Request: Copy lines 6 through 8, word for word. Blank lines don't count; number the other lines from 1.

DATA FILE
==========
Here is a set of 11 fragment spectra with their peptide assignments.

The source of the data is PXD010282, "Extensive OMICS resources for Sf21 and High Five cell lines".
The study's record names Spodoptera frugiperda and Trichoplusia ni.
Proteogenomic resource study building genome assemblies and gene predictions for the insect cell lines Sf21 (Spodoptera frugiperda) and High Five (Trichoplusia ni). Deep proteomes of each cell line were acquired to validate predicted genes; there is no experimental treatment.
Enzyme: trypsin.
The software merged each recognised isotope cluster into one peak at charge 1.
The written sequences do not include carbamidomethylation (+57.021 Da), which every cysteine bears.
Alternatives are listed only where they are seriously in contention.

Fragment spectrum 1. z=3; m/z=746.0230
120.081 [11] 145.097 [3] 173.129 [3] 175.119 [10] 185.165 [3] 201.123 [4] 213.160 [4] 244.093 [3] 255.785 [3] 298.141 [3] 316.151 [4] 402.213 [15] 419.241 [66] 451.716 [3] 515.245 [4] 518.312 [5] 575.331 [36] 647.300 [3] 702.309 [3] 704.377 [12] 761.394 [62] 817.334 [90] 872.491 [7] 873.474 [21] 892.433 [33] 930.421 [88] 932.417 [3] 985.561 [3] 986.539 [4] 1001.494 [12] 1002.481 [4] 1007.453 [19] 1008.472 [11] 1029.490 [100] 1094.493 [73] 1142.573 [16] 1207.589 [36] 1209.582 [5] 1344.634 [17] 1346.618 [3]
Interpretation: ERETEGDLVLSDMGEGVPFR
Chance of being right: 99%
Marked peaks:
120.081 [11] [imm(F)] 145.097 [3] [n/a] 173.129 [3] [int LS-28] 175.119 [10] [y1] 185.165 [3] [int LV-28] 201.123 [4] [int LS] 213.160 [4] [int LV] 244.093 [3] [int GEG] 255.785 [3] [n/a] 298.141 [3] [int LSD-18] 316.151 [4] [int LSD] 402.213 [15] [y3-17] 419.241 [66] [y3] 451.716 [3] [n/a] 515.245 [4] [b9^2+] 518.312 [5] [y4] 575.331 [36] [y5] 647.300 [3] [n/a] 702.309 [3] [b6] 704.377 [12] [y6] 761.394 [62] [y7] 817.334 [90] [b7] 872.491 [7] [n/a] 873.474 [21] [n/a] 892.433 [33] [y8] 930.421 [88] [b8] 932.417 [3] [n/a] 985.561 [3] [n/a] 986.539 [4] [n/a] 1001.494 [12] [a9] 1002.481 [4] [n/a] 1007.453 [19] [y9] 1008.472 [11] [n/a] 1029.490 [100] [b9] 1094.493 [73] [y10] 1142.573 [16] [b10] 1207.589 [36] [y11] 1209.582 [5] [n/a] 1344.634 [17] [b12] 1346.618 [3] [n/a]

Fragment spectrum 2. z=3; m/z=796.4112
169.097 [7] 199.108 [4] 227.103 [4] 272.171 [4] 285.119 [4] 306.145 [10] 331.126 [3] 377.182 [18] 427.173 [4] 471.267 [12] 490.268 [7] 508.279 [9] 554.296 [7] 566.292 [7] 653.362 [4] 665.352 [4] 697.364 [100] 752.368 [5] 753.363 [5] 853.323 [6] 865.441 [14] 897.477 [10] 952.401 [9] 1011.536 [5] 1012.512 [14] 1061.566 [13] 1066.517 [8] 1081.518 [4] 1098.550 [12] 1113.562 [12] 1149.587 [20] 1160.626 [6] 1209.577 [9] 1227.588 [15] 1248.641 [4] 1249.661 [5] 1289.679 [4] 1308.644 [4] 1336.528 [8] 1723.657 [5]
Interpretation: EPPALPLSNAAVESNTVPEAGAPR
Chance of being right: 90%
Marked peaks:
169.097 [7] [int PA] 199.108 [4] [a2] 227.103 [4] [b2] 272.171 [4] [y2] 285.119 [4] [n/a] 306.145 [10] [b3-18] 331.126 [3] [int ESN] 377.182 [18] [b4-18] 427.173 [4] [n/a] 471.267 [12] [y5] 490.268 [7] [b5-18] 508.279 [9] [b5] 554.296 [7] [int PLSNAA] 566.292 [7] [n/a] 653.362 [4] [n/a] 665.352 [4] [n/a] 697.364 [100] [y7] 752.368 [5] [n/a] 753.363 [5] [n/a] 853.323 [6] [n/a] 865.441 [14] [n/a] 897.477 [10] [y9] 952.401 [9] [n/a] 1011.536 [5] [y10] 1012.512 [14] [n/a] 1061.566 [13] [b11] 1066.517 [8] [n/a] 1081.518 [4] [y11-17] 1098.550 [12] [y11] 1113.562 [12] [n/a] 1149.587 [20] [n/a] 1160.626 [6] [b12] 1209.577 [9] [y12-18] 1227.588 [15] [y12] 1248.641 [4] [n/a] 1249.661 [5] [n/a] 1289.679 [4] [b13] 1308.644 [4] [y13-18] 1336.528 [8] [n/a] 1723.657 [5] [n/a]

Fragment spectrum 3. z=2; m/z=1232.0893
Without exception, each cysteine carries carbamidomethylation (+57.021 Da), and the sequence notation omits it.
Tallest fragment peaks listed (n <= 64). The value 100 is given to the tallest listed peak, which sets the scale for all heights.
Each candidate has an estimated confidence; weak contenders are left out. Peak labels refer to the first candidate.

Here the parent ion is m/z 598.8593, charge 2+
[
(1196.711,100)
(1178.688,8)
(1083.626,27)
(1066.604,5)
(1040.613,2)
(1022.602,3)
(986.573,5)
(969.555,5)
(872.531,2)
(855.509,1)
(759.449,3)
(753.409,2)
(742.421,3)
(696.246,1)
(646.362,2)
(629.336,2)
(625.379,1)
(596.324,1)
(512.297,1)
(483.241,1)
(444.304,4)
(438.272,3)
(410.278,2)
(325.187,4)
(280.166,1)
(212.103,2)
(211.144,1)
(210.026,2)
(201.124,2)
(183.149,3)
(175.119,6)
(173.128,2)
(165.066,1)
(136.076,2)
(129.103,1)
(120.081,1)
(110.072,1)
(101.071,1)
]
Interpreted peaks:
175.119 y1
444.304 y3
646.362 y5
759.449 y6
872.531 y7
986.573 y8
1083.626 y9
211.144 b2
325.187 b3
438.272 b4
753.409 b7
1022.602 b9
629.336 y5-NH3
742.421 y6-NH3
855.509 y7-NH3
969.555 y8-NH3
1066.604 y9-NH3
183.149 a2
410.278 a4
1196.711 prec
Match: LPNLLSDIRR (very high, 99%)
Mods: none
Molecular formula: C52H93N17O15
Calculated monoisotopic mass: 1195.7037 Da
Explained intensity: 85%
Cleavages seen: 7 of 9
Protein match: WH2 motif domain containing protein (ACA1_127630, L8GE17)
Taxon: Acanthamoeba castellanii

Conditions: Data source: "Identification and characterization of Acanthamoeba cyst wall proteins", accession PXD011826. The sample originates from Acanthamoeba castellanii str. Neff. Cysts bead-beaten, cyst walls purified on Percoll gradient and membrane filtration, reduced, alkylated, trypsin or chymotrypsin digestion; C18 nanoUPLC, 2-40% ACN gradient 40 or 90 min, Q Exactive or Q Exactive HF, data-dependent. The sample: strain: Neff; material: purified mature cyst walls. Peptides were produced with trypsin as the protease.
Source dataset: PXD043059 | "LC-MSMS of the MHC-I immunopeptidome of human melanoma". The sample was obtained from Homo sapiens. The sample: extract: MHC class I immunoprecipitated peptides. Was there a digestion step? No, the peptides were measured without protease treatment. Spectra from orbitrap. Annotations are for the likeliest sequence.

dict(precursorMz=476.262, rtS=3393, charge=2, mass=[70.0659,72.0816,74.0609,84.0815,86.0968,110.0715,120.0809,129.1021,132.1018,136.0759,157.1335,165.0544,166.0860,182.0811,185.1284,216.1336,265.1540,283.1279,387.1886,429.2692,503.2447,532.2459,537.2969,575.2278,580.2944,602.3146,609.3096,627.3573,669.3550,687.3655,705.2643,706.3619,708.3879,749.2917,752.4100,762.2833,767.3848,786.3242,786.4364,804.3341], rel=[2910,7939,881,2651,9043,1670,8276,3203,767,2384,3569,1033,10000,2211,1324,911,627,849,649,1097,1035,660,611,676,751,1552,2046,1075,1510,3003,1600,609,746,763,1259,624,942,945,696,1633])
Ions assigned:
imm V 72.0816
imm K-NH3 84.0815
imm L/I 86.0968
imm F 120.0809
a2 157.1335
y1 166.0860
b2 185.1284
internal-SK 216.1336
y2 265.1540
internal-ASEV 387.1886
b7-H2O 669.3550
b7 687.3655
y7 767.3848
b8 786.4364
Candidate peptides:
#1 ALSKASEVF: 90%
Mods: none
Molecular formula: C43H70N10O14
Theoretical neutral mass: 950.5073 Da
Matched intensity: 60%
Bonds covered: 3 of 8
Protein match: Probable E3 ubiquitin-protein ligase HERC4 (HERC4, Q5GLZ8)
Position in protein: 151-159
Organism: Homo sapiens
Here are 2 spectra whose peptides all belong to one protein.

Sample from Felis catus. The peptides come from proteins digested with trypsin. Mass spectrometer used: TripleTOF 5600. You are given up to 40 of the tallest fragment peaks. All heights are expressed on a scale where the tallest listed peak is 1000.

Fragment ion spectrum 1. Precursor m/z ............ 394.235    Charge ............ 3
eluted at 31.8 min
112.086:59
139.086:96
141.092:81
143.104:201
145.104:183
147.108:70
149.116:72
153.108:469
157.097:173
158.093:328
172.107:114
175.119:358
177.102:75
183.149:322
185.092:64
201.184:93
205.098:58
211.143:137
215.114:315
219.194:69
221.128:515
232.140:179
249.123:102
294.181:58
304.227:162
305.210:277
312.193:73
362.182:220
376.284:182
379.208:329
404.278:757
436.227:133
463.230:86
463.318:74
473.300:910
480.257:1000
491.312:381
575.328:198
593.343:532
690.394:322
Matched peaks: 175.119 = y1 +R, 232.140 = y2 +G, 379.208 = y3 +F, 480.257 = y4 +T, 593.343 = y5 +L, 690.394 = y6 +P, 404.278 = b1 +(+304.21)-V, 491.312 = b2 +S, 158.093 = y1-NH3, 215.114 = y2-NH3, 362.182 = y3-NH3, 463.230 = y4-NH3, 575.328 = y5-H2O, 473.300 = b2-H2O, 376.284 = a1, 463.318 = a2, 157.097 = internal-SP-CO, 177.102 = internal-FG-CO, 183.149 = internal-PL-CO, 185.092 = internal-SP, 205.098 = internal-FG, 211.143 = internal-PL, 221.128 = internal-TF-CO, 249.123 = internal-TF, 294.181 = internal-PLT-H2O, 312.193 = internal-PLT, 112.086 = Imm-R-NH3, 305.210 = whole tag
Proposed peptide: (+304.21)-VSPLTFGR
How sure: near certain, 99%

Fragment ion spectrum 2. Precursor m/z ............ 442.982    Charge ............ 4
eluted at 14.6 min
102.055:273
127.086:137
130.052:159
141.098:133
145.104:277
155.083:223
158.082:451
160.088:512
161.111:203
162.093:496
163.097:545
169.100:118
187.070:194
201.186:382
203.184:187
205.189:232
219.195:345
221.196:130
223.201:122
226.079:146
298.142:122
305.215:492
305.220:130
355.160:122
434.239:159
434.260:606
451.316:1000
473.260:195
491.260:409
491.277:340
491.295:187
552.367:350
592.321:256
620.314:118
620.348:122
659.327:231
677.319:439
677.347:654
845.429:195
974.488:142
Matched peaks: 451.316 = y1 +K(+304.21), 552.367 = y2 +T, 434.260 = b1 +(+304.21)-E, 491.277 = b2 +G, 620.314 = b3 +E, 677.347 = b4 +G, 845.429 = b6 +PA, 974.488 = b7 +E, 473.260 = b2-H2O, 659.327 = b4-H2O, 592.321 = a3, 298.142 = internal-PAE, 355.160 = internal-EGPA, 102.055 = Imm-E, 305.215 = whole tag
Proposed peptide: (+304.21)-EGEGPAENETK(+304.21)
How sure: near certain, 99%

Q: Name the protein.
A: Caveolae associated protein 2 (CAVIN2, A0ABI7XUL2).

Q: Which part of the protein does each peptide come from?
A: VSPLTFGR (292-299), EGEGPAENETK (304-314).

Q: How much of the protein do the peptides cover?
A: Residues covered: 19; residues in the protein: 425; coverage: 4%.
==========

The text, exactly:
The software merged each recognised isotope cluster into one peak at charge 1.
The written sequences do not include carbamidomethylation (+57.021 Da), which every cysteine bears.
Alternatives are listed only where they are seriously in contention.